Biofilm development and cell viability: An undervalued mechanism in the persistence of the fish pathogen Tenacibaculum maritimum

Héctor A. Levipan, D. Tapia-Cammas, Verónica Molina, Rute Irgang, Alicia E. Toranzo, Beatriz Magariños, R. Avendaño-Herrera

Resultado de la investigación: Article

1 Cita (Scopus)

Resumen

Tenacibaculum maritimum is a bacterial pathogen that causes tenacibaculosis outbreaks in major commercial marine fish worldwide. However, scarce knowledge exists regarding T. maritimum life strategies that could act as potential mechanisms for environmental persistence and transmission, such as surface-attached biofilms. This study used high-throughput analyses to quantitatively and qualitatively characterize biofilm formation and activity in T. maritimum strains ACC50.1, PC424.1, PC503.1, and CECT 4276. Additionally, cell-surface properties of the T. maritimum strains, such as hydrophobicity, were determined before inducing biofilm formation. We also briefly examined if pathogenicity against fish varied among T. maritimum strains with differing cell-surface properties. All strains were moderately hydrophobic and rapidly formed biofilms on polystyrene surfaces in a three-step process, with live and dead cells in multilayered-like bacterial aggregates. Virulence in turbot (Scophthalmus maximus) was assessed through a prolonged-immersion challenge. Turbot exhibited the classical signs of tenacibaculosis and mortalities for the T. maritimum strains PC424.1, CECT 4276, and ACC50.1, but no symptoms or mortalities were recorded against PC503.1 or non-challenged controls. Interestingly, while all T. maritimum strains tended to develop profuse biofilms over time, all biofilms showed a decreasing tendency in cell viability. (i.e., a range of fluorescent ratios of live-to-dead sessile cells of ca. 17–51 at 24 h versus 12–22 at 96 h). The fast kinetics of T. maritimum biofilm formation suggests that aquaculture settings can harbor these cellular accretions as transient reservoirs for virulent strains, possibly contributing to tenacibaculosis prevalence to a degree thus far unknown.

Idioma originalEnglish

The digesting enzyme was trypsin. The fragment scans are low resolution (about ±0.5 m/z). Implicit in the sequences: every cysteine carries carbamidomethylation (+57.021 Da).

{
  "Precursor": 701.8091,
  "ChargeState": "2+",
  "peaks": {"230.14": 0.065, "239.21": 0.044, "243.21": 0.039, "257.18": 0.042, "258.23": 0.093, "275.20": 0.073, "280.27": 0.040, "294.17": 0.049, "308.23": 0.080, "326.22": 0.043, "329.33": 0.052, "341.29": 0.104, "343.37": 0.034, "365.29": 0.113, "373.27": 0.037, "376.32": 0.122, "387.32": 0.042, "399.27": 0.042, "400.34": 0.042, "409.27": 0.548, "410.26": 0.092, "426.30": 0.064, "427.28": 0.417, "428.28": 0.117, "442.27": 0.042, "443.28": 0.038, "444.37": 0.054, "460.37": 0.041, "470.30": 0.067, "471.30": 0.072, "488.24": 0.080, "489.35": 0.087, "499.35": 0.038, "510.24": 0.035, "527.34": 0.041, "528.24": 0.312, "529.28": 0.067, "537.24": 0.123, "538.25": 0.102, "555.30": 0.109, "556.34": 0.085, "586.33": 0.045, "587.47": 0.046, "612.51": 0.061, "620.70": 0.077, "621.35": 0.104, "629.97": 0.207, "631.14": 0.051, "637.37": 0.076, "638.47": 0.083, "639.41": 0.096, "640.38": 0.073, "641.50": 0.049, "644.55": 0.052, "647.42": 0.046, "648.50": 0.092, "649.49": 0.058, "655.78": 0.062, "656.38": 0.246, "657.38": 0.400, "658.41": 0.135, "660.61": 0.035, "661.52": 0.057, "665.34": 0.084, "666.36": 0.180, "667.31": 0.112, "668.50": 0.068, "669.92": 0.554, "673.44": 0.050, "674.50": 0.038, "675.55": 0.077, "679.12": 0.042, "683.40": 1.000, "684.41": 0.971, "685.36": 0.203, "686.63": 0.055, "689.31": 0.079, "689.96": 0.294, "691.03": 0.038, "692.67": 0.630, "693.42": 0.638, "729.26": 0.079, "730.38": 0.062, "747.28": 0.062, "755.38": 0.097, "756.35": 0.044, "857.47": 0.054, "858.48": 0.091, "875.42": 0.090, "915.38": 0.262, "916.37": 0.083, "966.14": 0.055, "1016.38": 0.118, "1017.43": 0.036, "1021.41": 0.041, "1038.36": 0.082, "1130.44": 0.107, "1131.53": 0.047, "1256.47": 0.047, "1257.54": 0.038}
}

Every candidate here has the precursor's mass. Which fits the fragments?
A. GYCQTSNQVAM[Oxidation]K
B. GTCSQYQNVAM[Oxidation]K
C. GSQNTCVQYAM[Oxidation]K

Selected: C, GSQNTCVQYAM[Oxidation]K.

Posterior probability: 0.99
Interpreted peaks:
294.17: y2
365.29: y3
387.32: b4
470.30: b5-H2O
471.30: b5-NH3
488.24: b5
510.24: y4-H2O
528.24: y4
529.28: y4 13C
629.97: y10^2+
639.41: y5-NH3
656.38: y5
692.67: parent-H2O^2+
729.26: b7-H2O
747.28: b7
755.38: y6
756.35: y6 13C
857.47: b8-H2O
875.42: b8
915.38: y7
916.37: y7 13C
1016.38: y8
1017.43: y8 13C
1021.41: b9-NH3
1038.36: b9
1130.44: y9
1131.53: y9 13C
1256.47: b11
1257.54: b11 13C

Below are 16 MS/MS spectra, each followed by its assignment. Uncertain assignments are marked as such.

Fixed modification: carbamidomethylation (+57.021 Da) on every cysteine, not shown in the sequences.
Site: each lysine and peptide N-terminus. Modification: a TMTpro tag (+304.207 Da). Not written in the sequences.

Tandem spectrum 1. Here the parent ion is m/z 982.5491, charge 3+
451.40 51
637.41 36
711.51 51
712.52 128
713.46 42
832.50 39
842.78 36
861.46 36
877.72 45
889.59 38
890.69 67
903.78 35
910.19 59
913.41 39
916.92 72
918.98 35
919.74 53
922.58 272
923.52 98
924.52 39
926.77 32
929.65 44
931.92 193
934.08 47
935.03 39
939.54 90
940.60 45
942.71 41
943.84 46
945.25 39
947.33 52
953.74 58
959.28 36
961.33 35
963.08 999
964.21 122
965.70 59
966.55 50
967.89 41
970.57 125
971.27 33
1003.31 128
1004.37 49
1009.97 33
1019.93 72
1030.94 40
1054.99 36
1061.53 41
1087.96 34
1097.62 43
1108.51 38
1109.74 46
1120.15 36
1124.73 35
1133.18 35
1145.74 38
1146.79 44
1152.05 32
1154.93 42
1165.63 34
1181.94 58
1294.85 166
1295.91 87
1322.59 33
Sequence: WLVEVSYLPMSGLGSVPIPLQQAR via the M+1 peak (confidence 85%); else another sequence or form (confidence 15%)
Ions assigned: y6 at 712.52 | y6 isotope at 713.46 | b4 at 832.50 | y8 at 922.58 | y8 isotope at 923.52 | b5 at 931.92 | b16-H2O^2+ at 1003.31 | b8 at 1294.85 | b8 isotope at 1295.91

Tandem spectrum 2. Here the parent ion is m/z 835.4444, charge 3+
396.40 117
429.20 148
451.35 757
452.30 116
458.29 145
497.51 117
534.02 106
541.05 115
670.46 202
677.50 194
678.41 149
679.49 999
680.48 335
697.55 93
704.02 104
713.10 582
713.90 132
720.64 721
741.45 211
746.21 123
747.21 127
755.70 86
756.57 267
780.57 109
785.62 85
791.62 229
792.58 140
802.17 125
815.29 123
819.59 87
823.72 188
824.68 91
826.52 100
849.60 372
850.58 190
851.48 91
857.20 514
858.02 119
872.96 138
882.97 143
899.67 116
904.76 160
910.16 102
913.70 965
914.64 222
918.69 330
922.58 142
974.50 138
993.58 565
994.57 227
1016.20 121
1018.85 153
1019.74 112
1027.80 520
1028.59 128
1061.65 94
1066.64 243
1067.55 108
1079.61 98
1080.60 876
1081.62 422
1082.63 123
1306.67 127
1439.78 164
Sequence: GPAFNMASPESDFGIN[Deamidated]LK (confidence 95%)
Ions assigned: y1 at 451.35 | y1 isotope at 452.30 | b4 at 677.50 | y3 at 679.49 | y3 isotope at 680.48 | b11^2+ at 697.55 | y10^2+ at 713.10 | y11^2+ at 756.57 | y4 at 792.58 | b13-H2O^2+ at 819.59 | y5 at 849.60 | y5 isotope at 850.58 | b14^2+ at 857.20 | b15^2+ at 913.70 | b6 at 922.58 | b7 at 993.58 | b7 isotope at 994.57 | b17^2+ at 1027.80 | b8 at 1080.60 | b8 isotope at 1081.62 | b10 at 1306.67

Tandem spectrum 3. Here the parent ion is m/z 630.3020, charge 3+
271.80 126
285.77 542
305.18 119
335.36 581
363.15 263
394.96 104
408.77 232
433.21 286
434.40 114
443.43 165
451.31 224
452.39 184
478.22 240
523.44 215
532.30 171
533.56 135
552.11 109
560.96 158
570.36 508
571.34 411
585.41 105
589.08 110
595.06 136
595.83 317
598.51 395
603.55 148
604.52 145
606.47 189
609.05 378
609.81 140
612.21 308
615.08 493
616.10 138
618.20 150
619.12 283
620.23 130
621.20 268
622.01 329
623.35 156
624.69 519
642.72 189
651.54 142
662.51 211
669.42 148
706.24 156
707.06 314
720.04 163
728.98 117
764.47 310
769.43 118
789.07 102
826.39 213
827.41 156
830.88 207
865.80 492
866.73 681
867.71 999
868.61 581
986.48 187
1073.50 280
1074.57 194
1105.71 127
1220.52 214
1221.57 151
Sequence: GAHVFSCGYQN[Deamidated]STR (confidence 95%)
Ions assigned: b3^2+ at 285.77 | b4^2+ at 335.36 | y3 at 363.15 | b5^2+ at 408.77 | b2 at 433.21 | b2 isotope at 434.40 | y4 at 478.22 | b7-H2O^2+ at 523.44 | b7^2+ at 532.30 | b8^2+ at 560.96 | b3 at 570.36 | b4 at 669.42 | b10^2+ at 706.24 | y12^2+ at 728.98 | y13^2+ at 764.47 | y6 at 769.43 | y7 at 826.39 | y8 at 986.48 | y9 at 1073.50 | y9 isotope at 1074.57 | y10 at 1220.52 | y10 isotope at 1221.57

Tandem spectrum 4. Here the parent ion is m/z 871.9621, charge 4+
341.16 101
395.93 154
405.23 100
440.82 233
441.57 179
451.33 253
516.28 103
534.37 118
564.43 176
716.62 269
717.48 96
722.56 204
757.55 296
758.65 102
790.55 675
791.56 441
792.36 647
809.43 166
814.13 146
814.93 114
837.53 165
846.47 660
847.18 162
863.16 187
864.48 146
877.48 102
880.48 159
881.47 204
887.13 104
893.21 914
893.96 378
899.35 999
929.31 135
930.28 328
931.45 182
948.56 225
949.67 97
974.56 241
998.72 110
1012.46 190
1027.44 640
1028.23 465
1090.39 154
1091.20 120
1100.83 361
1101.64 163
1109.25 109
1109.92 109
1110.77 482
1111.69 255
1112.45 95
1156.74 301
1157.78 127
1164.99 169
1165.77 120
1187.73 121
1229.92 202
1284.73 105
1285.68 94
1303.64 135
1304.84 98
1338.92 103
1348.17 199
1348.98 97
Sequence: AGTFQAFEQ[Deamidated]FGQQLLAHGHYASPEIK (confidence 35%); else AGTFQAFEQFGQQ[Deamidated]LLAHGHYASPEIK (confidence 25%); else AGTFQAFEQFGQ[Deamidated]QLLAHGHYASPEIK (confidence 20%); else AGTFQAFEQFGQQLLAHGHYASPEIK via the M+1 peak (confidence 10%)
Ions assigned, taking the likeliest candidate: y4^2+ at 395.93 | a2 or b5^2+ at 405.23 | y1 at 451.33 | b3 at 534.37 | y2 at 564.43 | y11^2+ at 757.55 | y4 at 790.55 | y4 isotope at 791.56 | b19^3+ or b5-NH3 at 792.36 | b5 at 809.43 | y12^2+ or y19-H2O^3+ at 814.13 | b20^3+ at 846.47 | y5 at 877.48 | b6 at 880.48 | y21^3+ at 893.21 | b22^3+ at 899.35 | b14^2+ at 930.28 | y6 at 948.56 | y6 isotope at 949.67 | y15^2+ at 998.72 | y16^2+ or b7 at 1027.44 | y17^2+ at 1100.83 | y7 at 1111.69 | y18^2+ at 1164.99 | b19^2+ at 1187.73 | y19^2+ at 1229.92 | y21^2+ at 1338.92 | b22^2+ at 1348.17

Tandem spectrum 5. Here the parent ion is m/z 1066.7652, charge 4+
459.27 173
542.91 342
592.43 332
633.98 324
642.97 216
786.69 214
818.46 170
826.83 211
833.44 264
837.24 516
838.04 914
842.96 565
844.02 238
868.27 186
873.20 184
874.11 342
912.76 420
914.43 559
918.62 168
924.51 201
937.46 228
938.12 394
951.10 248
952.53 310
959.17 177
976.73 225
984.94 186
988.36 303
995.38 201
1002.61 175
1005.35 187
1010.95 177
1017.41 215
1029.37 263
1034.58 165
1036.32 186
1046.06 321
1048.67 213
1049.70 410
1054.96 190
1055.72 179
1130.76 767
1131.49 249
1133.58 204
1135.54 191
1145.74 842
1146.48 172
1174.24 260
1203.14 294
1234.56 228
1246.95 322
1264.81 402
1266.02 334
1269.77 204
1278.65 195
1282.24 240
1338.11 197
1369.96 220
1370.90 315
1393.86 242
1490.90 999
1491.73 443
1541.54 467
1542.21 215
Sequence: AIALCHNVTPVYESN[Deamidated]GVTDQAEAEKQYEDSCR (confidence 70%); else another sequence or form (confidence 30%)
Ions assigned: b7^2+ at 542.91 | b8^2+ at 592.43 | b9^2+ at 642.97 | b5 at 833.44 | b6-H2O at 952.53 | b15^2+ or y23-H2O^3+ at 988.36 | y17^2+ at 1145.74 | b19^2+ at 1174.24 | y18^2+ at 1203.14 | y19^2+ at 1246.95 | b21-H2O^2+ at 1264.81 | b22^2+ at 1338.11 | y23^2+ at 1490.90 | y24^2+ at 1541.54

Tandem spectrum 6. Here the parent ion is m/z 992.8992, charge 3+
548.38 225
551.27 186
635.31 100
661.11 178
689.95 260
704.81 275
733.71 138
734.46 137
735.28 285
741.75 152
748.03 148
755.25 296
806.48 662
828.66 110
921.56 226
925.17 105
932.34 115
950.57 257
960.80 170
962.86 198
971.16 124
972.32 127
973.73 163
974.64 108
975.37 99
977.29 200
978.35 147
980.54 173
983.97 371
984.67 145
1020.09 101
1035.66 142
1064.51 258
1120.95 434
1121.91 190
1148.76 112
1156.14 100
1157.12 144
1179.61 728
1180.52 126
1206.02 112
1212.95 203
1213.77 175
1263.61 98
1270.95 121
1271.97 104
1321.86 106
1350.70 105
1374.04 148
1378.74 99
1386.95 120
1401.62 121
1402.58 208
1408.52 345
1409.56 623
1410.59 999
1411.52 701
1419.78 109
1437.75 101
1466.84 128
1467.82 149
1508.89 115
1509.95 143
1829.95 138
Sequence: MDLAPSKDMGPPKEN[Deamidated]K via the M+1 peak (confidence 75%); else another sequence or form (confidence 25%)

Número de artículo734267
PublicaciónAquaculture
Volumen511
DOI
EstadoPublished - 15 sep 2019

Huella dactilar

Tenacibaculum maritimum
biofilm
cell viability
viability
persistence
pathogen
pathogens
fish
turbot
mortality
cells
pathogenicity
hydrophobicity
Scophthalmus maximus
virulence
polystyrenes
cell aggregates
aquaculture
marine fish
harbor

ASJC Scopus subject areas

  • Aquatic Science

Citar esto

Levipan, Héctor A. ; Tapia-Cammas, D. ; Molina, Verónica ; Irgang, Rute ; Toranzo, Alicia E. ; Magariños, Beatriz ; Avendaño-Herrera, R. / Biofilm development and cell viability : An undervalued mechanism in the persistence of the fish pathogen Tenacibaculum maritimum. En: Aquaculture. 2019 ; Vol. 511.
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abstract = "Tenacibaculum maritimum is a bacterial pathogen that causes tenacibaculosis outbreaks in major commercial marine fish worldwide. However, scarce knowledge exists regarding T. maritimum life strategies that could act as potential mechanisms for environmental persistence and transmission, such as surface-attached biofilms. This study used high-throughput analyses to quantitatively and qualitatively characterize biofilm formation and activity in T. maritimum strains ACC50.1, PC424.1, PC503.1, and CECT 4276. Additionally, cell-surface properties of the T. maritimum strains, such as hydrophobicity, were determined before inducing biofilm formation. We also briefly examined if pathogenicity against fish varied among T. maritimum strains with differing cell-surface properties. All strains were moderately hydrophobic and rapidly formed biofilms on polystyrene surfaces in a three-step process, with live and dead cells in multilayered-like bacterial aggregates. Virulence in turbot (Scophthalmus maximus) was assessed through a prolonged-immersion challenge. Turbot exhibited the classical signs of tenacibaculosis and mortalities for the T. maritimum strains PC424.1, CECT 4276, and ACC50.1, but no symptoms or mortalities were recorded against PC503.1 or non-challenged controls. Interestingly, while all T. maritimum strains tended to develop profuse biofilms over time, all biofilms showed a decreasing tendency in cell viability. (i.e., a range of fluorescent ratios of live-to-dead sessile cells of ca. 17–51 at 24 h versus 12–22 at 96 h). The fast kinetics of T. maritimum biofilm formation suggests that aquaculture settings can harbor these cellular accretions as transient reservoirs for virulent strains, possibly contributing to tenacibaculosis prevalence to a degree thus far unknown.",